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Staying Healthy: Time for Us

An intimate relationship is one of life's greatest pleasures.  But it also takes planning and work.  We all need to make being together a priority.  Otherwise, life takes over and the relationship with your spouse takes the back-burner.

I ran across a blog-post this morning that I would highly recommend reading from Warren Baldwin, titled "Marriage: The Difficult Years"

While we often look at the similarities we share with the person we love, the differences cry out for recognition. Our bodies, communication, and emotional/mental processing are different. We both crave intimate connection with our spouses, but experience it differently; one uses communication to bond, the other to convey information; one looks for love, the other for respect; one defines romance in terms of emotional bonding, the other in terms of physical connection. We can never erase these differences, and it would be counterproductive to even try. But, we can recognize that they are a factor in how we become one flesh with our partner.

If we don't take time to be with one another, without distraction, then how can we really get to know one another, to be in sync with one another?

Last night my mother-in-law took my boys for the night.  What a blessing for my husband and me!  What can you to stay in touch with your spouse?  I know that quite often military families aren't geographically close to family.  Perhaps you can encourage your friends' marital relationship while helping your own. Can you have a sleep-over at your house, all the kids camped out in the living-room, so that friends can have some "couple-time"? Your friends can then return the favor the next month.  If you are empty nesters, have teenagers or are child free you can be adoptive Grandparents (or Aunt and Uncle if that sounds too old) for a young couple that needs some time.  It is so important for a couple to be not just Mom and Dad but Husband and Wife.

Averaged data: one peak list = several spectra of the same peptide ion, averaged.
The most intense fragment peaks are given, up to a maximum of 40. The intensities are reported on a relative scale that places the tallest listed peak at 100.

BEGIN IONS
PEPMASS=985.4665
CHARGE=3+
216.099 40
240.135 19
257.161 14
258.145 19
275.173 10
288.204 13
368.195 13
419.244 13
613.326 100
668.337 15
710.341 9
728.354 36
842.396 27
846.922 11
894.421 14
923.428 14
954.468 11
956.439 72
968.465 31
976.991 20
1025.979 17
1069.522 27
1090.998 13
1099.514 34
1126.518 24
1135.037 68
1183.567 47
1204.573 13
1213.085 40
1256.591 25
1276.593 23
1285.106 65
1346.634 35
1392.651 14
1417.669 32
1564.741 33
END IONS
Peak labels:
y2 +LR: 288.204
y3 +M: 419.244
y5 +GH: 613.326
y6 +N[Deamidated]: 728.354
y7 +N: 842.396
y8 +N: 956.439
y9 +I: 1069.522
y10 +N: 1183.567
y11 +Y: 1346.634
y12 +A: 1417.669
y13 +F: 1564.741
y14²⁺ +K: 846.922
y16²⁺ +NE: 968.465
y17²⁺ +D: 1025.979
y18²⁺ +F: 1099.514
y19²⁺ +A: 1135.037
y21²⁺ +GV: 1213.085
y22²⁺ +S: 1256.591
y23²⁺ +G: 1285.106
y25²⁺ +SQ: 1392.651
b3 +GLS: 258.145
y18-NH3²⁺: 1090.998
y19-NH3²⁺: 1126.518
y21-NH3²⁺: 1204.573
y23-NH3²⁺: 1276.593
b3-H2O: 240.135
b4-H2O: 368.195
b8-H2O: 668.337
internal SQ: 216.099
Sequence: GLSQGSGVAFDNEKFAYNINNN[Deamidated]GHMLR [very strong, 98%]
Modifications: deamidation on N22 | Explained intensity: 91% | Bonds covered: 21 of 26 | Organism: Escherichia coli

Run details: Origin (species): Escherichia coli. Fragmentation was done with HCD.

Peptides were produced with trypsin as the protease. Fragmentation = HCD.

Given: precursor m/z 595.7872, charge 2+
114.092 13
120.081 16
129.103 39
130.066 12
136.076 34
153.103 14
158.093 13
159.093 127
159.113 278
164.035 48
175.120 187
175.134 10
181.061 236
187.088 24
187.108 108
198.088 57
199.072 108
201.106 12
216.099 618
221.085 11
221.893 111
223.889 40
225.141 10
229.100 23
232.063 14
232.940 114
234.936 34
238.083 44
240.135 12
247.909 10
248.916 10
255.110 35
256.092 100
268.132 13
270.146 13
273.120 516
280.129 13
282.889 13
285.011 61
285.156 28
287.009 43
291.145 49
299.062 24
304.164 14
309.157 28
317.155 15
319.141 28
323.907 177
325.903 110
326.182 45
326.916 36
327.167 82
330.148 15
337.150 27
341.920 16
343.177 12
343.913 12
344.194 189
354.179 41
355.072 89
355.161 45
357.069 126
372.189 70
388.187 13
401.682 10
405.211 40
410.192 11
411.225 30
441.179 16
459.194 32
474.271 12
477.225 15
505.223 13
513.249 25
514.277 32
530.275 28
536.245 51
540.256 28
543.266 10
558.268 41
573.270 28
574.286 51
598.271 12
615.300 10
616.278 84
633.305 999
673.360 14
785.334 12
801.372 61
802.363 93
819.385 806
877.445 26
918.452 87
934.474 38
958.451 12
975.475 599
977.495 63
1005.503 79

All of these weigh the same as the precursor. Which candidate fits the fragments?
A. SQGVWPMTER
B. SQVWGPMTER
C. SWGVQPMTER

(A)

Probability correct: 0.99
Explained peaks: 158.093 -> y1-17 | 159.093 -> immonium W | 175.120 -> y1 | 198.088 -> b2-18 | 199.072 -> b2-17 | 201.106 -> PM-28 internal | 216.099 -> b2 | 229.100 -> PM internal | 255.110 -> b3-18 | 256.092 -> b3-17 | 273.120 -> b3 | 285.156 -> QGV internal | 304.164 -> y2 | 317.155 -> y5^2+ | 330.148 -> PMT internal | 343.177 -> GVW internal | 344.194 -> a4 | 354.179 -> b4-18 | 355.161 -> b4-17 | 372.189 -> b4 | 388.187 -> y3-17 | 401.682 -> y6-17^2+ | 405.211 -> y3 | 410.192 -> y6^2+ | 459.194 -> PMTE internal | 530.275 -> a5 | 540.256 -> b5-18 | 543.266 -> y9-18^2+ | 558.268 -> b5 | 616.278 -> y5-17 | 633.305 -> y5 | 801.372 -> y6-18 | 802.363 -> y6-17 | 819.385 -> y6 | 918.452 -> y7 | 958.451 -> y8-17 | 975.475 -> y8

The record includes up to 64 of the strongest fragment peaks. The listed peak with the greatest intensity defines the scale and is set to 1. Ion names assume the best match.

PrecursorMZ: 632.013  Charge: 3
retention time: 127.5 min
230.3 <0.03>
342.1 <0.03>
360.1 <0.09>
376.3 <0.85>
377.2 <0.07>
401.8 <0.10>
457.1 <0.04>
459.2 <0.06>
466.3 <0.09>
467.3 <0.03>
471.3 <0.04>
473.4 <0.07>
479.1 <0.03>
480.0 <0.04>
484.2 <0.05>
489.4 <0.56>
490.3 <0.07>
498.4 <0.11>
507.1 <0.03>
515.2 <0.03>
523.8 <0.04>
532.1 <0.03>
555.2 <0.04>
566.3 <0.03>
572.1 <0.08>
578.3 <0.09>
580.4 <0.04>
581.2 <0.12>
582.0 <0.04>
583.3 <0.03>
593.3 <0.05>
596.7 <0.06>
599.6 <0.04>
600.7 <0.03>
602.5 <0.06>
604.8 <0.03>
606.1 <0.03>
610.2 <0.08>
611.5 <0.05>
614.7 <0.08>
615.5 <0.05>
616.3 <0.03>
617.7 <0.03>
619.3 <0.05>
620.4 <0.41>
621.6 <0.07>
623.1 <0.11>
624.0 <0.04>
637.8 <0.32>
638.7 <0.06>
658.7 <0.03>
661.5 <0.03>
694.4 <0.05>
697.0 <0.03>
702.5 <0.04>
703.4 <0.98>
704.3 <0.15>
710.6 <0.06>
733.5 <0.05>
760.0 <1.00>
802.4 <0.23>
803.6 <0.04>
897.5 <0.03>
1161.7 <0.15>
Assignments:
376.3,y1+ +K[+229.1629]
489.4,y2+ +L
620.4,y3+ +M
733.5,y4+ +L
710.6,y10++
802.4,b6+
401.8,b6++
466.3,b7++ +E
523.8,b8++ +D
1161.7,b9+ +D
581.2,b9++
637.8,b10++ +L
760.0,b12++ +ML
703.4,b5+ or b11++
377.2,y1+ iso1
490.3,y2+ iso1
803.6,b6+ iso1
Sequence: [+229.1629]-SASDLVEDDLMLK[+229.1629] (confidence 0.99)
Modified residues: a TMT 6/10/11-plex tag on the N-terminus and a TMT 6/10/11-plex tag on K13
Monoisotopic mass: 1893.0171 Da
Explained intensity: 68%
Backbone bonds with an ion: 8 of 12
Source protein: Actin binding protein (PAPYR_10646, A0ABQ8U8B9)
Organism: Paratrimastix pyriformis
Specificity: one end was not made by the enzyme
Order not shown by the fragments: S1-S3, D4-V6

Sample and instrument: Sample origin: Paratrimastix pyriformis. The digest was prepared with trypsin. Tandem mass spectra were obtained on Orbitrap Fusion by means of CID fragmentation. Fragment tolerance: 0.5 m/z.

- Leanne from MilitaryAvenue.com

2 comments:

  1. Leanne,
    Thank you for mentioning this article on your blog. I have a video up now that I got from your blog and have linked back to here. There have only been a few comments on it, but over 100 people have seen it in just one day. Also got a copule of responses on fb to it. On fb I dedicated it to a young soldier who came home with a spinal injury from an IED. I coached this boy in baseball when he was 11 & 12.

    I like your suggestion to empty nesters (which Cheryl and I will be in 5 months) to become grandparents for younger families. I really like the family-flavor of your blog and articles. Cheryl and I used to take young couple's kids after church and have a simple lunch for them so their parents could go out and eat. We'd have as many as 15 little kids over. We did it when our kids were teenagers so they could 1) help us and 2) learn ministry. It was a little thing for us, but a big thing to young mothers who never got to go out.

    Good post. And thanks again.

    ReplyDelete
  2. What a relief it is to have the brats off your back! Its certainly an occasion to spend some quality time together.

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